Nocino. The word alone evokes images of sipping something decadent while gazing across the mountains of the Emilia-Romagna. When Brad came across the description in his copy of Amy Stewart’s The Drunken Botanist, his Sicilian eyes got a little fuzzy, and he began muttering under his breath about the black walnut tree we discovered last year in a nearby Wildlife Management Area.
See, nocino is a liqueur that makes use of the approximately 4,487 green walnuts that fall from each tree in early summer, nuts that would otherwise go to waste. The directions are simple:
- Wash and cut 20 green walnuts into quarters. Place in a sterile jar.
- Pour 1 cup of sugar into a saucepan and cover with water.
- Bring to a boil, stirring sugar until dissolved.
- Remove from heat and combine with 750 ml of vodka or Everclear. Mix in the zest of 1 lemon or orange.
- Pour over walnuts, adding 1 cinnamon stick, 1-2 whole cloves, or 1 vanilla bean, if desired.
- Store for 45 days in a cool, dark place, shaking occasionally. At the end of 45 days, strain, rebottle, and age another two months.
- Stewart notes that some folks add a cup of simple syrup before the final two months of aging.
Well, the directions may have been simple, but gathering the nuts? Not so much.
Walnut trees are alternate bearing, meaning they produce a heavy crop one year followed by a light yield the next. Because that tree of ours produced a ton of nuts last year, we knew not to expect much this time around. But we were shocked to find not a single nut on the ground, and only 18 were visible high up in the tree, out of reach.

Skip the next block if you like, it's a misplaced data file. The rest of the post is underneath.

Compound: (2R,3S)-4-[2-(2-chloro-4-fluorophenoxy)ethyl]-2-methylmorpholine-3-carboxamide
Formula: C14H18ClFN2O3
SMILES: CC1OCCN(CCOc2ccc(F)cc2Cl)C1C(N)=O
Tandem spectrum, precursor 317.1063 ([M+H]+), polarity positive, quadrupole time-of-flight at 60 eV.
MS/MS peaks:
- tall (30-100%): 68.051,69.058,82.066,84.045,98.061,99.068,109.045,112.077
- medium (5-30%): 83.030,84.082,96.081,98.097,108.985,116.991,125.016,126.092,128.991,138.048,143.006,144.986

We are, however, nothing if not determined.
Brad scanned the ground for anything tool-like and spotted a large branch that could be used as a javelin. With great coordination (and subsequent pain from a partially torn rotator cuff), he lobbed the stick at each walnut, knocking off all 18 without damaging the limbs.
Since this was our first batch, we decided to science up an experiment to figure out which flavor we like best, settling on two variables: the inclusion of cinnamon and the addition of simple syrup before the second aging.
The walnuts and the vodka concoction were evenly distributed among four jars, with sticky notes on the front to help us keep track of the contents:
Cinnamon sticks were initially placed in two of the jars and, during this week’s straining of the nuts*, simple syrup was added to two jars as well. We sampled a tiny bit while removing the shells and have a hunch that the cinnamon-and-sugar combo is going to win. The control sample, with neither, tasted a bit like, well, like motor oil.
The finished product will be ready in time for Thanksgiving, so we’re looking forward to a sampling with the family. And who knows, with another couple months of aging, a sip of nocino just might make all of our eyes a little fuzzy, dreaming of the mother country.
*A new Festivus tradition?